AIFF: Teddy, Out of Tune
Noted for its gentle assessment of individuals on the fringe of the American west, the feature film Nomadland has received far-reaching applause and accolades—and a few Oscar nods.
Teddy, Out of Tune deserves just as much. A film that is both crude and elegant, the camera follows some of the same geographic, demographic and emotional landscape as Frances McDormand does in Nomadland. The title character, and vehicle for the story and for this film is Teddy, who drives his battered pick-up truck north along the Sierra Nevada foothills, with a piano strapped in the bed, playing songs along the way. He is on his way to deliver his mother’s ashes to Canada. His final trip with her, he explains.
But the destination is far less important than the journey.
The movie is presented as a documentary film, although Drew Connick who plays the wild-eyed Teddy is an actor, and the film is loosely and partially scripted. Connick is deeply convincing as thirty-something vagabond, portraying a bone-deep kindness that is equally child-like and manic—and one that also has been demented by abuse and trauma. He talks about playing “Moonlight Sonata” to Redwood trees because what a shame they have lived for a thousand years and never heard that song, and he fantasizes about playing a concert on Mars, and he dances with Burning Man abandon alone in the desert. But he displays instability bordering on insanity; a fragility that is pure humanness and pain.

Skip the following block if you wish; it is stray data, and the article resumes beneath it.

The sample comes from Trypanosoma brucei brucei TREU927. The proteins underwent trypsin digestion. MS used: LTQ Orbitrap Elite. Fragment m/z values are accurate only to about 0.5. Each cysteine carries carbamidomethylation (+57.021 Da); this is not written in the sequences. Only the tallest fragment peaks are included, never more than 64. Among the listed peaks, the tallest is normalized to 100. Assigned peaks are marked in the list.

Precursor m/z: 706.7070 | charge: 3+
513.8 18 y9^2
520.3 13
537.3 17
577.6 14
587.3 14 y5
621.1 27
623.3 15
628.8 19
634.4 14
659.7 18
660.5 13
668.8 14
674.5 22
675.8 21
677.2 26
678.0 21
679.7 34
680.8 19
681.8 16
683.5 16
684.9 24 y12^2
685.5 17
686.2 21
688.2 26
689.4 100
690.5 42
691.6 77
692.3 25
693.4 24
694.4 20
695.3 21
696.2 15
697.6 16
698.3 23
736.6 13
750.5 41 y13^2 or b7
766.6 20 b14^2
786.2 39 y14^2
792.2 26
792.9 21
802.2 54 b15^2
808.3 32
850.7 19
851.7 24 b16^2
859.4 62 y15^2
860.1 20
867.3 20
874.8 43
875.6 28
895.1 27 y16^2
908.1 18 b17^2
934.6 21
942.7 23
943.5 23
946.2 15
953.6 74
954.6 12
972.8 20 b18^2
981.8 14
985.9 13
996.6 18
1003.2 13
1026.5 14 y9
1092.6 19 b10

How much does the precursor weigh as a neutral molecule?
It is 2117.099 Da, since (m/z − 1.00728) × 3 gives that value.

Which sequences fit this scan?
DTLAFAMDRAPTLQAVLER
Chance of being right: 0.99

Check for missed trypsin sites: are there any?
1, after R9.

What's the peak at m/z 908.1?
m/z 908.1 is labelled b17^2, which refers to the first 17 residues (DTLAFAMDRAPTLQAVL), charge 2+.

The acting is suburb, and the film does an amazing job rooting Teddy in earnestness; partially because it is, indeed, rooted in reality. The character Teddy follows his journey, leapfrogging from friend to friend along back roads and small towns, but some/many of the “friends” he visits along the way are actual real people (not actors) in their actual real, mostly rural settings. Moreover, although a film like Nomadland (not to bash the fine, fine film, but as a point of comparison) is billed as an “indie,” Teddy was produced at a fraction of that cost, and did so in 20 days over 2000 miles of traveling.
That grit and authenticity shine through. This is a story about art, trauma, and the thin line between both emotional and mental pain and pleasure—and, it is a story loving produced and told. PB